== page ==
"I want to make sure that every person has the tools and skills to do whatever they choose," added Mittman.
He's hiked for over 20 miles on the Appalachian Trail with one of his military comrades, who served as a sighted guide.
"It is my obligation to strengthen and maximize every opportunity for people with vision loss," he said. "Our community is made better when everyone is able to contribute and take part in society."
Bernstein, who is seeking re-election to his position in Michigan in November, told Fox News Digital that he's passionate about his work and stretching his comfort zone in despite of his disability.
He applied the skills to running 25 marathons, participating in one Ironman competition and making his dream of being a race car driver come true.
Although many people know him as a justice, he joked, "No one calls me that. [Now] they call me race car driver."
When he trained for the marathons, he worked with a team called Achilles International, a nonprofit in New York City that transforms the lives of people of all ages with disabilities, including children and veterans, through athletic programs and social connection.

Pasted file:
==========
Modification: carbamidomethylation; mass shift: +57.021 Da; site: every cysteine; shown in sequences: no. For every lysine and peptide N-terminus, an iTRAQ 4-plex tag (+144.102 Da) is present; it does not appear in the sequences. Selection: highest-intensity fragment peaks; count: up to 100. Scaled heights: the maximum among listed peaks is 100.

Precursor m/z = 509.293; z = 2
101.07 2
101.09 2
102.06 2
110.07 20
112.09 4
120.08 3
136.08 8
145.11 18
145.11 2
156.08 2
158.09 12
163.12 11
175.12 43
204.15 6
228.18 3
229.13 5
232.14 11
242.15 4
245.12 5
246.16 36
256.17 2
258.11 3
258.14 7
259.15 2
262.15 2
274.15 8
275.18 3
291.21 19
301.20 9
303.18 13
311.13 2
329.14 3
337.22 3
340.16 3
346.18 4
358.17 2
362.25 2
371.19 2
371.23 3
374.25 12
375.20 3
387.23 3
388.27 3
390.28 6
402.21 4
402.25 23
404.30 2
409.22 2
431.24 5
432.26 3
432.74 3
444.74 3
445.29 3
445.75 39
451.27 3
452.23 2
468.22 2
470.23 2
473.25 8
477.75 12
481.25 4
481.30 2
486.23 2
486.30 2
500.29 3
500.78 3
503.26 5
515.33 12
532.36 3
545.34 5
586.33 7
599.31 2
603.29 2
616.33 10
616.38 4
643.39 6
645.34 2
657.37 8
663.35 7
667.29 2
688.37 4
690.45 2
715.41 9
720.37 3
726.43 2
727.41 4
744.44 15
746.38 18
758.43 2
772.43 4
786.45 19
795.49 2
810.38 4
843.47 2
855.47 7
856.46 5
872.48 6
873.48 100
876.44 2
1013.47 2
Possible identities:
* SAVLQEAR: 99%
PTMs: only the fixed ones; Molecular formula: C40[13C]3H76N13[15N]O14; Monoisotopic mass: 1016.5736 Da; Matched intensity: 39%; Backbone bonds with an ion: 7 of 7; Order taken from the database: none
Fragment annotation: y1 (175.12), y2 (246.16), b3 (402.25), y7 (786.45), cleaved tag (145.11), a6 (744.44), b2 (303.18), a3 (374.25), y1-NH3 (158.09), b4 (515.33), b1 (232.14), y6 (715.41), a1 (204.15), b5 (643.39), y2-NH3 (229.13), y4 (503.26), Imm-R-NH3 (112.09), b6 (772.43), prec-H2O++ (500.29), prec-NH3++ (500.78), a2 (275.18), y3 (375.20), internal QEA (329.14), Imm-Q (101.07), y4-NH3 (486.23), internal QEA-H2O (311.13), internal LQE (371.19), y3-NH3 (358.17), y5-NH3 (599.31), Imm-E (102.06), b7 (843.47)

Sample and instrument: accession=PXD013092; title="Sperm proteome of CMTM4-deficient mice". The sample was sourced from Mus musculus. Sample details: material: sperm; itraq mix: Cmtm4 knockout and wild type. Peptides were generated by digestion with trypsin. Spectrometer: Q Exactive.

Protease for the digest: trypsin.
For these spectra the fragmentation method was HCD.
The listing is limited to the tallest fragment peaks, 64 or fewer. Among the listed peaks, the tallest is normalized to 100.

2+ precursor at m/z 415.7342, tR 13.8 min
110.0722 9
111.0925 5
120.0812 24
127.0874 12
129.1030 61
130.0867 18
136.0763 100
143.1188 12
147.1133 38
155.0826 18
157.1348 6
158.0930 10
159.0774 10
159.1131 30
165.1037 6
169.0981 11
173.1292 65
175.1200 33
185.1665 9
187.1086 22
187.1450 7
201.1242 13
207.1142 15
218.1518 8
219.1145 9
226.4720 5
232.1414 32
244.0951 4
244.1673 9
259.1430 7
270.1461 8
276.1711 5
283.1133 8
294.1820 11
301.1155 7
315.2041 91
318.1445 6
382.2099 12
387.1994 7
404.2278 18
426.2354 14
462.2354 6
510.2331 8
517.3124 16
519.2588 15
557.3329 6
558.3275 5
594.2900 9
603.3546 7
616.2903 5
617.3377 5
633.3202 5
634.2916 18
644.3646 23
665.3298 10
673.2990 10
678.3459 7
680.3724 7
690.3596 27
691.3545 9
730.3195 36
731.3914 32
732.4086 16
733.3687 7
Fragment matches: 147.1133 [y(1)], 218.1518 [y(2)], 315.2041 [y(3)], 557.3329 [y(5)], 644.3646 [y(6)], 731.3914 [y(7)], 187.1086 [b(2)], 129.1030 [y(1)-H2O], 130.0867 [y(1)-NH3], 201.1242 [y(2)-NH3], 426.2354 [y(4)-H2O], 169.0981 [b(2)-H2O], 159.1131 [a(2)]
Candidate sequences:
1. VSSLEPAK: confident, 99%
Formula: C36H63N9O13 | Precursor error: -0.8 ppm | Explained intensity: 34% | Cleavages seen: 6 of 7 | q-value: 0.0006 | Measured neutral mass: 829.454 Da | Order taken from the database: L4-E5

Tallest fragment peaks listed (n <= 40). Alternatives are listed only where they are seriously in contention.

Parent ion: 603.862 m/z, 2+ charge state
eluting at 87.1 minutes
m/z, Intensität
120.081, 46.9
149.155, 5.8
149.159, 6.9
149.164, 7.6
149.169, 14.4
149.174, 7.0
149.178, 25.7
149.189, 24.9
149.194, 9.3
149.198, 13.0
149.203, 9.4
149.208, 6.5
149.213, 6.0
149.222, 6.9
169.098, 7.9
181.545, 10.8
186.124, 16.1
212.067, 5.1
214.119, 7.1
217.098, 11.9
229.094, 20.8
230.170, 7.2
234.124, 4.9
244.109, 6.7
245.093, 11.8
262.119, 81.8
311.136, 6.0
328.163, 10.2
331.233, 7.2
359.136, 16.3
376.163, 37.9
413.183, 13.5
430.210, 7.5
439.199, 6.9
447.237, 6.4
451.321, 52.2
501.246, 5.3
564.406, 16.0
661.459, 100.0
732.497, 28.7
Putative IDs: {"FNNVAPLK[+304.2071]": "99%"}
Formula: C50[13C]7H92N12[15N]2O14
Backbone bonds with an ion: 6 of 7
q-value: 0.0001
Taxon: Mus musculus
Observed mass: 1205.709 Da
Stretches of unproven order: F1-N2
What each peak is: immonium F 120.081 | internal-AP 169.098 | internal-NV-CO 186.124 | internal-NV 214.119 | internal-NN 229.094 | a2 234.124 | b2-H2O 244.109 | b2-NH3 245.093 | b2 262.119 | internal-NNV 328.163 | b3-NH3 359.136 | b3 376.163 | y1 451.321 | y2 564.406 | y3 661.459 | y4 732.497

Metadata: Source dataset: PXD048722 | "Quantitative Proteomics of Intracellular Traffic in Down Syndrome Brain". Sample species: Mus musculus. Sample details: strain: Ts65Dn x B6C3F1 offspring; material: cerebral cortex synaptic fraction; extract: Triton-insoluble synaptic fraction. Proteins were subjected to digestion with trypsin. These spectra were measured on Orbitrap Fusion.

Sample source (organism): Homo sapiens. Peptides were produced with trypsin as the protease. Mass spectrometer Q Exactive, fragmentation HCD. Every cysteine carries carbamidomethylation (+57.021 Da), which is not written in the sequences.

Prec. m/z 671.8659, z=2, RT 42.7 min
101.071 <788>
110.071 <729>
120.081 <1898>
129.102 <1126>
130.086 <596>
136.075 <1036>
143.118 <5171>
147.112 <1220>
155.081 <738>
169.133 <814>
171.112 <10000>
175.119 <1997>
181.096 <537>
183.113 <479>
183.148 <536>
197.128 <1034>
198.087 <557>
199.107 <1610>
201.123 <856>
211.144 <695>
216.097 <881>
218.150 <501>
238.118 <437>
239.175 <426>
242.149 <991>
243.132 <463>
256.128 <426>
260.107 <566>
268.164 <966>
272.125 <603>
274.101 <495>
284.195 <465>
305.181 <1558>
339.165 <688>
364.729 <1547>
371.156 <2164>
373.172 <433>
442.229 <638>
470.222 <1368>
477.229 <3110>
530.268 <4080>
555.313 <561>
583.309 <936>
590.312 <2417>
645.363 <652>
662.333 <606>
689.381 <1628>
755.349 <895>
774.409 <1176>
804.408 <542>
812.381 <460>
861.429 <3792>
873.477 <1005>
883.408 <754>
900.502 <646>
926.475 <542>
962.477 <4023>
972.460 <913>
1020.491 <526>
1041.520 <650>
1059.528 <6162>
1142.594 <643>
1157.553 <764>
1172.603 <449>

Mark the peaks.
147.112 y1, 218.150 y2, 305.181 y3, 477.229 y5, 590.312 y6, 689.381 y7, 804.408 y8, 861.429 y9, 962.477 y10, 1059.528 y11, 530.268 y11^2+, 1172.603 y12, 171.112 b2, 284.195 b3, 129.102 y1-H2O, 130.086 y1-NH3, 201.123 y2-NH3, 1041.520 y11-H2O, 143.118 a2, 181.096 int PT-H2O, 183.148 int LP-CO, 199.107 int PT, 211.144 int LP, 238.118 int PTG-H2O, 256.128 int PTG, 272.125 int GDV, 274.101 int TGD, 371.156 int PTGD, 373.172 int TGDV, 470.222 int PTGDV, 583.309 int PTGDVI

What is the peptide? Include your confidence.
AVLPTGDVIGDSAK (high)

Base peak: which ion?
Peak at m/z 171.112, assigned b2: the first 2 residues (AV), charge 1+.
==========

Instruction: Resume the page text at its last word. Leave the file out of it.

"At Achilles International, we break down barriers to achievement and empower athletes like Richard to reimagine what is possible," said Emily Glasser, president and CEO of Achilles International.
Since its founding in 1983, Achilles has empowered over 150,000 athletes of all ability levels to participate in mainstream endurance events by providing access to adaptive equipment, training and race opportunities and a supportive community.
"We are building a more inclusive society one walk, run or adaptive cycling ride at a time."
When Bernstein was driving with the sheriff, he was able to follow the sheriff’s directions about when to turn even though he could not see, in part because of his training during the marathons with Achilles International.
"My favorite part is when he came to the window after we finished driving, and he said, ‘Justice, I want your license and registration,’" he said.
"Life is so intense and heavy sometimes. At some point, you just want to have some fun," he added.
His next goal is to suit up in a race car uniform, complete with a helmet for safety, and head to the Michigan secretary of state to get his license — just to see what he'll be told.
However, his passion is to inspire more blind justices on the court. "You have to look at it from a whole different lens. I am a person of faith and [am] kind of spiritual and I have a connection with the creator," he noted.